One of the best ways to get to know a new place is to stuff your face. So, when Viewfinder’s travel writers encounter America’s big cities, small towns, and everywhere in between, the first question they ask locals is, “Where is the best food?” Maybe they’re an especially hungry group of globetrotters, but who can’t relate? They’ve picked up a lot of impressive jet-setting skills, like getting through security lines in record time and dodging selfie sticks like ninjas. And along the way, these travel experts have also gained the inside scoop on the best cities for food (pun intended). Dining preferences are personal—you like something or you don’t—so we asked a few of Expedia’s most frequent contributors to weigh in on their favorite foodie destinations in the U.S. and why they want to go back for seconds…and thirds.
Meet the contributors:
Chloe Mulliner’s life revolves around food, so she builds every itinerary around the best places to eat in town. Her biggest fear when it comes to dining out? Food envy, so be prepared to eat family-style if you ever meet her for lunch.
Having lived on both U.S. coasts and a couple continents, Kohleun Adamson loves food that expresses the flavors and values of its culture. She’s an adventurous herbivore, and can find a delicious vegan meal anywhere, from Madrid, Spain to Lincoln, Nebraska. Yes, anywhere.
Lily Rogers‘ food affections are very closely tied to personal experiences, and the meals she relishes most are tied to memories with family, friends, and her favorite trips out of town. Her bucket list is full of Michelin-star restaurants—Alinea in Chicago is at the top—and she also craves down-home cooking that’s made with heart.
Meredith Castin readily admits that she’s a picky eater, and her onion allergy makes eating out extra challenging, so her most delicious destinations are places where she’s found flavorful, affordable eats and accommodating kitchen wizards.
If there’s one city in the U.S. that’s criminally underrated when it comes to cuisine, it’s Philadelphia. There are so many noteworthy Philadelphia attractions to plan your trip around, and the food scene is often overlooked. Most people think all Philly has to offer hungry tourists is cheesesteaks and soft pretzels, but there’s so much more flavor to The City of Brotherly Love. Even vegetarians have reason to love Philly—not only are there tons of veggie and vegan options throughout the city, the Phillies stadium has an exceptional selection, too, including crab-free crab cake salad!
- I have literally had dreams about Sabrina’s. When I ate there, I enjoyed the best stuffed French toast of my life, and I’ve ordered that dish pretty much everywhere I’ve found it. Despite having been there only once, I’ve been comparing literally every stuffed French toast to Sabrina’s for nearly 10 years, and nothing compares.
- Friday, Saturday, Sunday was where I went with my college boyfriend for date nights, but I won’t hold that against the romantic little restaurant. It’s been many moons since those awkward first-love special occasions, but I still remember this spot—and its sumptuous gnocchi—quite fondly. You can find it wedged unassumingly among the row homes in Rittenhouse Square.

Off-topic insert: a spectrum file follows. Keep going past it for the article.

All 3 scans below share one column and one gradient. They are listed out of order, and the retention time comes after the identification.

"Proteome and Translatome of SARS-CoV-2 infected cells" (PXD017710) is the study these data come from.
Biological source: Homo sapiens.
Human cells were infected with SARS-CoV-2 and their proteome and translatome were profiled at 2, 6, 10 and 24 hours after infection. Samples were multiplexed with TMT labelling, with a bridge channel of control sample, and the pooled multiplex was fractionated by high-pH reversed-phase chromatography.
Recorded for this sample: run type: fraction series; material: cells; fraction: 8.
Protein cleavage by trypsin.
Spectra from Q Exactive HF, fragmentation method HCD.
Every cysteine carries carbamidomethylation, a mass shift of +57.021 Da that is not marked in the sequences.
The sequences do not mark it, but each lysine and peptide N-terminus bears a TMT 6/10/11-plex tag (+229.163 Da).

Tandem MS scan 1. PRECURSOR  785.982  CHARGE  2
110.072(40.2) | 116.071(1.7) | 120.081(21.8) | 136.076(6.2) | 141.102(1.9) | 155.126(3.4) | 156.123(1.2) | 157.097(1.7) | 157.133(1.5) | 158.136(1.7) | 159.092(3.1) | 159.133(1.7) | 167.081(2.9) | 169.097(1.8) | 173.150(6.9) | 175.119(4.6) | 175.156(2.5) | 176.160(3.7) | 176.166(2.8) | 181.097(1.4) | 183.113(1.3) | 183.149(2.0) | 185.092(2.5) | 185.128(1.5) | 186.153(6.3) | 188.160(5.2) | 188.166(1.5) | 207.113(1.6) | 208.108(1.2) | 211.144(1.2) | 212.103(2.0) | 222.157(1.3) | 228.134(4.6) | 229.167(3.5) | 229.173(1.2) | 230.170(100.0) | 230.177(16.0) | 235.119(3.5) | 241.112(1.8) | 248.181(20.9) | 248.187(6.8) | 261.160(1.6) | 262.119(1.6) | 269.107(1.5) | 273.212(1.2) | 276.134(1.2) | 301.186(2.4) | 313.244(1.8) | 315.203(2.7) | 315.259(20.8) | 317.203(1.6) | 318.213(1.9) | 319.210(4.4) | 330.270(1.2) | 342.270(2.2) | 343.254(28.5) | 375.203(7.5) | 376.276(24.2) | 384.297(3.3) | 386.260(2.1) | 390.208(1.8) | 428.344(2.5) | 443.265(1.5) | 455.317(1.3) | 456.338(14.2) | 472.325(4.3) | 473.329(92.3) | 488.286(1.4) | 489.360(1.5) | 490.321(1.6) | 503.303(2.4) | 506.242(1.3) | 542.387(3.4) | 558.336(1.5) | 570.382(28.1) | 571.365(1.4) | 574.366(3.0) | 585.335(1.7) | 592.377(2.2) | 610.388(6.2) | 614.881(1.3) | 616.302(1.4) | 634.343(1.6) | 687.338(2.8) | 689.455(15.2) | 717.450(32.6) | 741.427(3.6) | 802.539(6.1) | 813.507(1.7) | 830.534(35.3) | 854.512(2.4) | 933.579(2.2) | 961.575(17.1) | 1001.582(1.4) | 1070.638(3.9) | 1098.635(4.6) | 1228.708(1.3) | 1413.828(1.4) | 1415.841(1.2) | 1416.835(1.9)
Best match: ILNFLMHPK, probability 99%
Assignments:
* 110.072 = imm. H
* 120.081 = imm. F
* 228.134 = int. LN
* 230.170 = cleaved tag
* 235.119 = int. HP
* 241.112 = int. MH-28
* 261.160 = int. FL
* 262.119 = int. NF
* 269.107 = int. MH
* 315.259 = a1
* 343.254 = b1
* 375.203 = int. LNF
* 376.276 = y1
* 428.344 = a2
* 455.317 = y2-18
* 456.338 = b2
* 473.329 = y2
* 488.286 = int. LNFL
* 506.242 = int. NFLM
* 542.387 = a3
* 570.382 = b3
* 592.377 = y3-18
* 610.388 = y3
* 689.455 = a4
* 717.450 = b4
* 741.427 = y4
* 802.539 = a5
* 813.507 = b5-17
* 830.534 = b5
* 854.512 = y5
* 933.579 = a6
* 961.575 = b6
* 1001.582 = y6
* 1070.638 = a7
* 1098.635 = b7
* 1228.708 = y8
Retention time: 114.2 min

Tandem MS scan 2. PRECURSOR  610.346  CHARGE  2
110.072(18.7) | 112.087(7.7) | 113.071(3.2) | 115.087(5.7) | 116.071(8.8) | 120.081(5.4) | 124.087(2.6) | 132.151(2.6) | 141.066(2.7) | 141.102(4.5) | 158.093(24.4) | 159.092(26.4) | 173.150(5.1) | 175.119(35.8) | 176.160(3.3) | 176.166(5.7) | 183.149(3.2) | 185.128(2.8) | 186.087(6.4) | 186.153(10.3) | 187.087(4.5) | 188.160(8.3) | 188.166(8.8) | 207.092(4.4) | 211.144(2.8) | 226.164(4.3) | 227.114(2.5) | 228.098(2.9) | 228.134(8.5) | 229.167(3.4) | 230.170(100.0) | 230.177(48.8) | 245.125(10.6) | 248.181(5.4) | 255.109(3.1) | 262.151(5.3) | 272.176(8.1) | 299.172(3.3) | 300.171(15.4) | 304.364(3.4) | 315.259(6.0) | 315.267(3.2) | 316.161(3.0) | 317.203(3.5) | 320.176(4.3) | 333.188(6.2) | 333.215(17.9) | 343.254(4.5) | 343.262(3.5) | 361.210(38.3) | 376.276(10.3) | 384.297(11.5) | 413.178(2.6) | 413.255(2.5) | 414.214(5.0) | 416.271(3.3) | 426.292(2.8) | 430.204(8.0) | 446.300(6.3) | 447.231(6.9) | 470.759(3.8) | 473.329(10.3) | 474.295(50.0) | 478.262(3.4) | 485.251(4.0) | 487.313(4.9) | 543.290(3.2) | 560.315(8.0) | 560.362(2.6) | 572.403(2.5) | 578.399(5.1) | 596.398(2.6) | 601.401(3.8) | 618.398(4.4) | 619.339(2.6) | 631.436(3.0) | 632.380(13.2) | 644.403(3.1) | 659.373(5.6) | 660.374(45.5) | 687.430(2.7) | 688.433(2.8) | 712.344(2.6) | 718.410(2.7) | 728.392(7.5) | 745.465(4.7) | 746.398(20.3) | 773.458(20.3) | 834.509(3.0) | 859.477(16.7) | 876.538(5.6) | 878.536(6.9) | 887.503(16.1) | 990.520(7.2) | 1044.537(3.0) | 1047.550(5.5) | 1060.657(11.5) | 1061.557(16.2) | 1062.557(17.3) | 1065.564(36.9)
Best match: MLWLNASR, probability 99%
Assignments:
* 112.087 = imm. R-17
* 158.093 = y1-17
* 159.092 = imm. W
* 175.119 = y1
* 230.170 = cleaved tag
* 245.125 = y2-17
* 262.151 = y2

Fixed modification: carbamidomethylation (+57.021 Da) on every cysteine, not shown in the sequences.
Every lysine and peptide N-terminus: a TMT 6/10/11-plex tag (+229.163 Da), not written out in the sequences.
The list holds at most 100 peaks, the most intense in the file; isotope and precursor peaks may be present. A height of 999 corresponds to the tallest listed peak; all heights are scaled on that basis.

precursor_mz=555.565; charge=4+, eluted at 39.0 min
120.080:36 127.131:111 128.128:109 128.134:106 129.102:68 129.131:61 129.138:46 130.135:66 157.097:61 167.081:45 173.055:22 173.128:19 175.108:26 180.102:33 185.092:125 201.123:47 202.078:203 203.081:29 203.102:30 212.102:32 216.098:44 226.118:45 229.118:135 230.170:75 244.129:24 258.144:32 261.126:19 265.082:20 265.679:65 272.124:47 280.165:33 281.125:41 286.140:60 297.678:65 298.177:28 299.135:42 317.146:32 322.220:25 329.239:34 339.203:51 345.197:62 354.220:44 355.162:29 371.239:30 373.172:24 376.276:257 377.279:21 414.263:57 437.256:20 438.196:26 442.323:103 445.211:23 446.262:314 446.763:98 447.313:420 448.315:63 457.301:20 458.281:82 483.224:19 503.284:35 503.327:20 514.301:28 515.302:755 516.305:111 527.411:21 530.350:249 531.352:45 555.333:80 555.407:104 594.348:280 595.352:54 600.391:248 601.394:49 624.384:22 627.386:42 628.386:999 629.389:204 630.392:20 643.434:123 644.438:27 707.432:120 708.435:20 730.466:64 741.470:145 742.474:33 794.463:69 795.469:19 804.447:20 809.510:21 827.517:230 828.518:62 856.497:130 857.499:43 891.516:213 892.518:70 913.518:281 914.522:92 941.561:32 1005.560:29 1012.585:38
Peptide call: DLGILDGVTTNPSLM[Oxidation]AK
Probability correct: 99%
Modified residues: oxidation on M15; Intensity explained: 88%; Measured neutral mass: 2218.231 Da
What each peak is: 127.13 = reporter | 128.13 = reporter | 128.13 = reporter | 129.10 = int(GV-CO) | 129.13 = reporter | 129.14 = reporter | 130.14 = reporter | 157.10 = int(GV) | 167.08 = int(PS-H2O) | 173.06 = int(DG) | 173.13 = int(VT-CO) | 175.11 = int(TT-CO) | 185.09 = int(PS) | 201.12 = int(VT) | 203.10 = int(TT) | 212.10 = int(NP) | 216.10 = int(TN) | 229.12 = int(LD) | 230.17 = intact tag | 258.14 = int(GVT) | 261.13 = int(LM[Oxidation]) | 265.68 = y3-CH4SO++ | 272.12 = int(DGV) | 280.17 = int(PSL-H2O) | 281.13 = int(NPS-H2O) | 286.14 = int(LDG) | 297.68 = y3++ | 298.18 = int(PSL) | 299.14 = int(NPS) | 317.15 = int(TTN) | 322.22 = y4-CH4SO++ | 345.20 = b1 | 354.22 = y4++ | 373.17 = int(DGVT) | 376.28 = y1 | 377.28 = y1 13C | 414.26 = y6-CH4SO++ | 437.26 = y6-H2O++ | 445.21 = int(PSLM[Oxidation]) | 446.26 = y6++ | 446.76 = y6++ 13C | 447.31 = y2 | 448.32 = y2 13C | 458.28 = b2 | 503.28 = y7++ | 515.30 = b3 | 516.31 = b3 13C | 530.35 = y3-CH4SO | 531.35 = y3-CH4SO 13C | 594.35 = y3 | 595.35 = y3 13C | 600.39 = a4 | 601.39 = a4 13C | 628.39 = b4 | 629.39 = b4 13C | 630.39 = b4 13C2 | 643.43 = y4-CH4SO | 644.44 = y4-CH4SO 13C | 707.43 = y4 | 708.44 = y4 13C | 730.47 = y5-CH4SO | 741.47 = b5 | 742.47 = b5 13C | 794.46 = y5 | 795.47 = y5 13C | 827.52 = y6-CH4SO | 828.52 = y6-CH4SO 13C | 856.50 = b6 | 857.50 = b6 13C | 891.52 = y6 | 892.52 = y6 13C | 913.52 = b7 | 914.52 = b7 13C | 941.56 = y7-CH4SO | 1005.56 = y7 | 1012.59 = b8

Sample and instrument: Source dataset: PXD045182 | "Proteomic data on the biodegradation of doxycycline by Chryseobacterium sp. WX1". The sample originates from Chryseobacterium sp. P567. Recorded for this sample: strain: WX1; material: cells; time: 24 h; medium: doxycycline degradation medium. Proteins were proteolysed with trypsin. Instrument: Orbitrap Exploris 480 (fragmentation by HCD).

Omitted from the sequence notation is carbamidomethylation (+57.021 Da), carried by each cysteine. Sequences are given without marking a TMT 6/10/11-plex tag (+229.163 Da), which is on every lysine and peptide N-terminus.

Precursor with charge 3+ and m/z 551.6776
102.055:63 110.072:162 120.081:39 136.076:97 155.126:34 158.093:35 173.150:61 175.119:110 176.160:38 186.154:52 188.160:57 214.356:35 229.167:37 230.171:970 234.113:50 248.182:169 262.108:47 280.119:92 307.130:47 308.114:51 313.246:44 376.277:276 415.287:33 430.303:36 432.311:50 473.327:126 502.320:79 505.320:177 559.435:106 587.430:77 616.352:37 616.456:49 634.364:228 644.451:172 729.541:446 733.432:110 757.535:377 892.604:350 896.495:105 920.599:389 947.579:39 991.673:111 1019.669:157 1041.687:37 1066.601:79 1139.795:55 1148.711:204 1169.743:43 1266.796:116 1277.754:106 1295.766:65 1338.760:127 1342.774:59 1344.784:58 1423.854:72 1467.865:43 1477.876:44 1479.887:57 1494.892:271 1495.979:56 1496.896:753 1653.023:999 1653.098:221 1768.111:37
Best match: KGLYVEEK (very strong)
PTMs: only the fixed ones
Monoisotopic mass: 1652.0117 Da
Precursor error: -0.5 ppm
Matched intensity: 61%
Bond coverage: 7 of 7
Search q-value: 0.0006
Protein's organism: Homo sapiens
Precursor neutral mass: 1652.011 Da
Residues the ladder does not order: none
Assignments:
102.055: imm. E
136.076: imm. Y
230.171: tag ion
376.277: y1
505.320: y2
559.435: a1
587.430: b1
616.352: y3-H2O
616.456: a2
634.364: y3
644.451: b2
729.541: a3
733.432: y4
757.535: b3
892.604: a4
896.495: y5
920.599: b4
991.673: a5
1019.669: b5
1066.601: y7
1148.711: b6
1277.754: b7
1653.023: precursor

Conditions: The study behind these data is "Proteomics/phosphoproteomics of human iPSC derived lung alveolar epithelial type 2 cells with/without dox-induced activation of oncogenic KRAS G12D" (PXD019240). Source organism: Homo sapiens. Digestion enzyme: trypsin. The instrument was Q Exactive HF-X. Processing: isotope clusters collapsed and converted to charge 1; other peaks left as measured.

- Bui’s Lunch Truck was a favorite food truck during my college days, and the inquiry, “Salt, pepper, ketchup?” is forever etched in my mind. In fact, so is the divine flavor of a classic egg and cheese breakfast sandwich with salt and pepper (no ketchup, please and thank you). Sometimes, simple is best, and Bui’s excels at consistently tasty simplicity.
- Pari Cafe Creperie (Or is it called “Paris La Petite Creperie?” I legitimately can’t even tell.) Whatever it’s called, the creperie has held the keys to my mascarpone-loving heart ever since college, when I first discovered it during a ravenous post-classroom food quest. It was a food truck at the time, but it’s clearly been successful enough to upgrade to legit brick and mortar status, possibly with a name change along the way! Order the #6 sweet crepe (NYC cheesecake with seasonal berries) and you will understand why these are my favorite crepes ever, ever, EVER, and I have never found any that come remotely close.
- When I lived in Philly, Warmdaddy’s was a favorite hangout for drinks, but I haven’t been for food…yet. I’ve been dying to try the Sunday jazz brunch, and that’s on the agenda for my next Philly visit.
- Wish list: I’ll be shooting to visit Writer’s Block Rehab and Charlie was a sinner. on my next Philly trip.
Couer d’Alene, ID
Coeur d’Alene keeps it real with a meat and (Idaho) potatoes kind of palate, but it also embraces an ever-growing variety to match its homegrown goods. If you enjoy a meal with a view, this city is for you. With fine-dining lakeside restaurants designed to maximize beautiful vistas, and casual eateries that have mastered their flavors, Coeur d’Alene is much more than an outdoor destination or resort town (though those are great reasons to visit, too).
- I love, love, love a simply delicious burger. When they’re made with quality ingredients, no bells and whistles are required, and Hudsons embodies that philosophy with aplomb. Baby greens, shaved truffles, or a slab of foie gras have their place, but sometimes only the stripped-down will satisfy. When my dad, who called Coeur d’Alene home for many years, took me to this limited-seat counter joint for the first time and I only ordered one burger, he warned me I’d instantly want another one, no matter how full I felt. He was not wrong. If you think you need fries, you don’t. Order two Hudsons and a coke (add pie if you can spare the room), and your day is made. I will never leave Coeur d’Alene without stopping in at least once.